As a way to fight the crippling load shedding that has affected many people the City of Cape Town will now buy electricity from residents.
Mayor Geordin Hill-Lewis said Treasury has allowed the municipality to buy electricity from residents and connect into their own grid. This means those who produce their own solar energy they can now sell the excess to the City.
National Energy Regulator of South Africa (NERSA) approved a rate of 78,98c/kWh for this financial year for the City to pay power sellers. The City said they will pay a 25c/kWh incentive tariff on top of the approved rate. The City expects to start buying from the residents in the coming few months.
“We have received the exemption from the national treasury that we asked for many months ago. We finally received feedback on that and the news is positive. We have an exemption and that means that we can start to put in place a system in which people with solar panels on their roof can feed power back to the city and be paid in cash for that power,” said Hill-Lewis.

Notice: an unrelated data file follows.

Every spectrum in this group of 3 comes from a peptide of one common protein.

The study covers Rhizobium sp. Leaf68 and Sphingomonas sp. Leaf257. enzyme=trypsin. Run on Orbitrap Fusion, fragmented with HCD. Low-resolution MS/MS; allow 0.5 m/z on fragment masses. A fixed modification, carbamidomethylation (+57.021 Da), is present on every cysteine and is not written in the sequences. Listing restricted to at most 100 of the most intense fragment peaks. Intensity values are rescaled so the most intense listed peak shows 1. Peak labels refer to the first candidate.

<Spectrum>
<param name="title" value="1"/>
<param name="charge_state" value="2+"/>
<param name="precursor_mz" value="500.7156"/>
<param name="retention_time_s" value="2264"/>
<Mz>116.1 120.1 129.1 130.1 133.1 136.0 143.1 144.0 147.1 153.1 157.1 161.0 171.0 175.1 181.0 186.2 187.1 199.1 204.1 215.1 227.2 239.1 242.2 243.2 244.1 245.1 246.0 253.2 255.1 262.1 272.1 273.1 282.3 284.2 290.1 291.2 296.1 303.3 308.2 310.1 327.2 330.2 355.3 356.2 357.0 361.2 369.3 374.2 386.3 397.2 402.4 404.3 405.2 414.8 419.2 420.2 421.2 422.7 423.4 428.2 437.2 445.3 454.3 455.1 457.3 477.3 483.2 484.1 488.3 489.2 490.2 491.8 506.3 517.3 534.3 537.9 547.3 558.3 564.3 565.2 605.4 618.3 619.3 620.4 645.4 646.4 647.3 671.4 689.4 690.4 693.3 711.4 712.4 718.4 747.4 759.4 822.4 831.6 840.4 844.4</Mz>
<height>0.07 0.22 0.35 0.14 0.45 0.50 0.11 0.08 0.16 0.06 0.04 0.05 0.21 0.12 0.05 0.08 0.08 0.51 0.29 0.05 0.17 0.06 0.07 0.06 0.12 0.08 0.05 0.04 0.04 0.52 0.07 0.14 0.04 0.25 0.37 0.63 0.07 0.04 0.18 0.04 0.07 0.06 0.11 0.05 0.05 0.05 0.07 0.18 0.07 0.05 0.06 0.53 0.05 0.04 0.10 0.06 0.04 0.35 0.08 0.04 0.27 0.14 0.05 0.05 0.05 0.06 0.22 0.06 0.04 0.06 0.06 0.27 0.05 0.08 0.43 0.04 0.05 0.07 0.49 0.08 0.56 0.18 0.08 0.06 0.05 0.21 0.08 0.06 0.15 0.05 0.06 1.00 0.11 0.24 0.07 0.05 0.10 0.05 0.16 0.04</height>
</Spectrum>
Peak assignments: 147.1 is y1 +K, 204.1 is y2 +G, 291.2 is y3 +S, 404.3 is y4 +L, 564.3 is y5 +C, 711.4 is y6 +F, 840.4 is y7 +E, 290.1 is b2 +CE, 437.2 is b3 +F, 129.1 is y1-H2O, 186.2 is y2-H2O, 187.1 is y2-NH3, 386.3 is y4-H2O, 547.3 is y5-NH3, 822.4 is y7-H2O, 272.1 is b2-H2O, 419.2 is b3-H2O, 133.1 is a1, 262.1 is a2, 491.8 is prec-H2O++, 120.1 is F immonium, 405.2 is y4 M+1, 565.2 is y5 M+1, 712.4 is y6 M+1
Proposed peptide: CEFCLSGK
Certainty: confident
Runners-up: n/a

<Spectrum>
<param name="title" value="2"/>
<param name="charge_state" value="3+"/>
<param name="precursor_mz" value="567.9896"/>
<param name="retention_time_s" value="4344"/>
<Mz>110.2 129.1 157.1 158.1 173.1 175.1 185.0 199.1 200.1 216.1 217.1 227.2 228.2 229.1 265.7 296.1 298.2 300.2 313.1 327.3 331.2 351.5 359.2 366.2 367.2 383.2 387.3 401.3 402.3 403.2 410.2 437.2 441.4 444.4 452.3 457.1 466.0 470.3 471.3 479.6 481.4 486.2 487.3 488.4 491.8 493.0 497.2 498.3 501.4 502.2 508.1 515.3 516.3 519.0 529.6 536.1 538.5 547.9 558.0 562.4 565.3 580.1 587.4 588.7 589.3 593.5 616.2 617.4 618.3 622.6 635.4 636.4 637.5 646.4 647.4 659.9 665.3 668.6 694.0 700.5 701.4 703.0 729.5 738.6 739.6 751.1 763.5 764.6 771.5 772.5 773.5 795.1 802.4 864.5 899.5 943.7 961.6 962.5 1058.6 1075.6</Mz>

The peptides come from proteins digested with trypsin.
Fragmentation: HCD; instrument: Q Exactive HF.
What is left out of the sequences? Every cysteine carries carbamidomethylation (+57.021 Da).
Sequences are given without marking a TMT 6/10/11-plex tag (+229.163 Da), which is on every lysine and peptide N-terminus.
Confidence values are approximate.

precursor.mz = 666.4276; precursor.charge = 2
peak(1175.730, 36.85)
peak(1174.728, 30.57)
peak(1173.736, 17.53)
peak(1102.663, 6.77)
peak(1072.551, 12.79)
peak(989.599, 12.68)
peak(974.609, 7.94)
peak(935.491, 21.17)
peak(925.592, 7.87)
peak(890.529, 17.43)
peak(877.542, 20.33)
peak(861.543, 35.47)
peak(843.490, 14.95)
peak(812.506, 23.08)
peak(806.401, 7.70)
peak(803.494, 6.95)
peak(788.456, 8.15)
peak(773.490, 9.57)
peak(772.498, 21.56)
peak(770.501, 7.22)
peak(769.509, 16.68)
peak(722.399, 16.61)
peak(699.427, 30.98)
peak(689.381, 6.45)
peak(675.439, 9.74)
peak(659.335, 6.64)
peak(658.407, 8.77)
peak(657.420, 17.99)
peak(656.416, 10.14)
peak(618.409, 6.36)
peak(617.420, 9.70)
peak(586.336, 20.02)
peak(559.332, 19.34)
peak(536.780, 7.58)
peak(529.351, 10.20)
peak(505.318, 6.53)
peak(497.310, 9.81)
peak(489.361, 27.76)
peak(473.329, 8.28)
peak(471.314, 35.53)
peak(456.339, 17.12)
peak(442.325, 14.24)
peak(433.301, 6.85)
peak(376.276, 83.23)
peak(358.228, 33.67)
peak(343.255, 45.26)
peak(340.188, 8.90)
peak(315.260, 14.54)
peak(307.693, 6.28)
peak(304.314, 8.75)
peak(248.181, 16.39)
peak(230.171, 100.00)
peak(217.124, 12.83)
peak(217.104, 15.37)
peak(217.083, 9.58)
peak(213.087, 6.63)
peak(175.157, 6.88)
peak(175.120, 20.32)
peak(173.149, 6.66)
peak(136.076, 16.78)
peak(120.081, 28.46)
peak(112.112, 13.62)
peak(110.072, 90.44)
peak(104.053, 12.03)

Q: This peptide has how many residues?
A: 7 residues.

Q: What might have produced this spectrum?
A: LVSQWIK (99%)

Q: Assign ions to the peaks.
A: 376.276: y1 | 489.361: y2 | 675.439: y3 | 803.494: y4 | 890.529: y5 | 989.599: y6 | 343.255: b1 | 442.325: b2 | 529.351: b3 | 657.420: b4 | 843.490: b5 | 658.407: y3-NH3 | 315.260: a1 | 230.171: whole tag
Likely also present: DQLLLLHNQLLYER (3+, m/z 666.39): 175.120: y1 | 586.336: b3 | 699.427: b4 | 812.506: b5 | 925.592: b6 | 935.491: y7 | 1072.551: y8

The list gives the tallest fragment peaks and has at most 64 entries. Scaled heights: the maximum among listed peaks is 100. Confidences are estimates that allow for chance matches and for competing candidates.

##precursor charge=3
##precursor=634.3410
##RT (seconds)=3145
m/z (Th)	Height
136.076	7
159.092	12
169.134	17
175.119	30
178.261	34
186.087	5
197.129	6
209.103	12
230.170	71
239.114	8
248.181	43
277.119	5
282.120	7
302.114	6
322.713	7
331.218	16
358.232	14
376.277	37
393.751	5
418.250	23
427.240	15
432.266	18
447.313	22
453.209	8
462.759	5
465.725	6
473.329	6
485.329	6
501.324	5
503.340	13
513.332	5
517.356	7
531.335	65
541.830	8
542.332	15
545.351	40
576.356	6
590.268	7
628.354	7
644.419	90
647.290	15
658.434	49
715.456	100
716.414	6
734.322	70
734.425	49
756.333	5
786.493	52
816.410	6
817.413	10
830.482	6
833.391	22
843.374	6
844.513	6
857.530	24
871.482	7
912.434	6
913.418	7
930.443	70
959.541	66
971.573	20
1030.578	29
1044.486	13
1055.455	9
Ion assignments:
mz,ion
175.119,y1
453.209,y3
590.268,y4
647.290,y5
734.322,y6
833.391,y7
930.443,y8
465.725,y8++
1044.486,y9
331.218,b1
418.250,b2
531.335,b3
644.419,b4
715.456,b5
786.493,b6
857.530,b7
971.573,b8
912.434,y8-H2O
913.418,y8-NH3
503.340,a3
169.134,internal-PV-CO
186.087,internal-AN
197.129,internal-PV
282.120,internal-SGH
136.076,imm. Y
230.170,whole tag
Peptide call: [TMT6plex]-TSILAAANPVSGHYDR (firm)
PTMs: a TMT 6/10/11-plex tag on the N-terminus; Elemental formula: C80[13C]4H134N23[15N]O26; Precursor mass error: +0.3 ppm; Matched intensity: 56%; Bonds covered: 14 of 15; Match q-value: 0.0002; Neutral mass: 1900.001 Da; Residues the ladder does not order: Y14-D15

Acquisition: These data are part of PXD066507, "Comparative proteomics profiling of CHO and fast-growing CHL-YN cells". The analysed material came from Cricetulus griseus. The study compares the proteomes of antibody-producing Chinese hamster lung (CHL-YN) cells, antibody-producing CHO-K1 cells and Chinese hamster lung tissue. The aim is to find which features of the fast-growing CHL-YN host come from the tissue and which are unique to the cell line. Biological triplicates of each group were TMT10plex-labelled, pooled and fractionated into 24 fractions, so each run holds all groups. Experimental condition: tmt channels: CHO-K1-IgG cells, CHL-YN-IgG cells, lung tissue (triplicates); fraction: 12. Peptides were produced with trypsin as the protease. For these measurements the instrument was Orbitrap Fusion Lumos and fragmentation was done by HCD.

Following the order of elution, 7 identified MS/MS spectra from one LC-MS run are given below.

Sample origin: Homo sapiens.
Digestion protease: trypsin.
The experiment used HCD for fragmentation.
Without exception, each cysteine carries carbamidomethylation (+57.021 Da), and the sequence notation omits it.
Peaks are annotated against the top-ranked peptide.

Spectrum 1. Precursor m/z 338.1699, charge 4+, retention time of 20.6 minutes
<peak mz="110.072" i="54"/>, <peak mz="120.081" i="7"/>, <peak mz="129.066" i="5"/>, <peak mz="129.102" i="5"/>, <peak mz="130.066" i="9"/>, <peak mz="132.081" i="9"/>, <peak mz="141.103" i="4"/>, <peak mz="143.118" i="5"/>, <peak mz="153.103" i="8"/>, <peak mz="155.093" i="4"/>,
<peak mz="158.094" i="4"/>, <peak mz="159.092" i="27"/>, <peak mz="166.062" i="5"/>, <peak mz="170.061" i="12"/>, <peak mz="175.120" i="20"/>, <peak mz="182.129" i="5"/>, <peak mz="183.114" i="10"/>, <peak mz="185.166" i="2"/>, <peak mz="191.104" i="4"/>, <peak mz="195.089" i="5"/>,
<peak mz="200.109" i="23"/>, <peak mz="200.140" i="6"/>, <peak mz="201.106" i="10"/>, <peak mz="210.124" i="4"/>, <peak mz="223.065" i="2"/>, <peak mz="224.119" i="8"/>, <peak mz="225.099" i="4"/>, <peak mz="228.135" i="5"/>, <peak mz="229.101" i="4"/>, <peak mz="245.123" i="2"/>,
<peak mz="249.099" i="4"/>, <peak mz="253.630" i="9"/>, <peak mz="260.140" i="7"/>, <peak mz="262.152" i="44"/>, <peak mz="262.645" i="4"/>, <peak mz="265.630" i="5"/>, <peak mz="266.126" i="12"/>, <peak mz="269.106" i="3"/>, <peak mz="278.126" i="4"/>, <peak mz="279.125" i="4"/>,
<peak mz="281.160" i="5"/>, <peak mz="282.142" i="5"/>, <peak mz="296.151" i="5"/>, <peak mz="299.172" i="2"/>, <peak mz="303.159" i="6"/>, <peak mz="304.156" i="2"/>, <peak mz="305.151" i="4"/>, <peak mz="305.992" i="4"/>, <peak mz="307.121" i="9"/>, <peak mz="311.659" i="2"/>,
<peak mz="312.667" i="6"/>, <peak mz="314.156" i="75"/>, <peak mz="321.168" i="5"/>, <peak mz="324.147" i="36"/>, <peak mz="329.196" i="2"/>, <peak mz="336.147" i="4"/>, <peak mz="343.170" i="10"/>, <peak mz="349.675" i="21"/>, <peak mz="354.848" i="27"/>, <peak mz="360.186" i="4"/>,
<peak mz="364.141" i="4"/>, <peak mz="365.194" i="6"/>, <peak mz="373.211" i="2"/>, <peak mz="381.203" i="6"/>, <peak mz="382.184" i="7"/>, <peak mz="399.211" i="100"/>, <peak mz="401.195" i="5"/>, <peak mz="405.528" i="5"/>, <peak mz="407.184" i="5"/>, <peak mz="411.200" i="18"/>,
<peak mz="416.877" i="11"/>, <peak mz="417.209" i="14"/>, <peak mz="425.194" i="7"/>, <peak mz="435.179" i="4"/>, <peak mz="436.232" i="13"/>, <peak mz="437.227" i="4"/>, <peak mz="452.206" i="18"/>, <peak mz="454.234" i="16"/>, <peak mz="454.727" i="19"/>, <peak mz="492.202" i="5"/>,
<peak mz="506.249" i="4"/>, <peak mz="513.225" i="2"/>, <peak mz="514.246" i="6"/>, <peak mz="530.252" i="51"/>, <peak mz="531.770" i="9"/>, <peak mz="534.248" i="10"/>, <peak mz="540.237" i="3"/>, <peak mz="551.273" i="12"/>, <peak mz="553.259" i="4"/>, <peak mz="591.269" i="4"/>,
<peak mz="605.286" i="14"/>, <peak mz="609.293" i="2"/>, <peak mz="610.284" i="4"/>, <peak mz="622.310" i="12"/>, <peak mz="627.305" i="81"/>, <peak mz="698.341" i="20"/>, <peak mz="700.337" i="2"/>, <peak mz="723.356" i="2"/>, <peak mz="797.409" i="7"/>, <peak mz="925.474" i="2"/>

“The future is now, as we aim to immediately roll out the paying of cash for power. Payments to commercial customers will be possible before June, and within the year for any Capetonian with the necessary City-approved generation capacity.
“If you’re thinking of investing in a solar system, it just got more attractive,” Hill-Lewis said.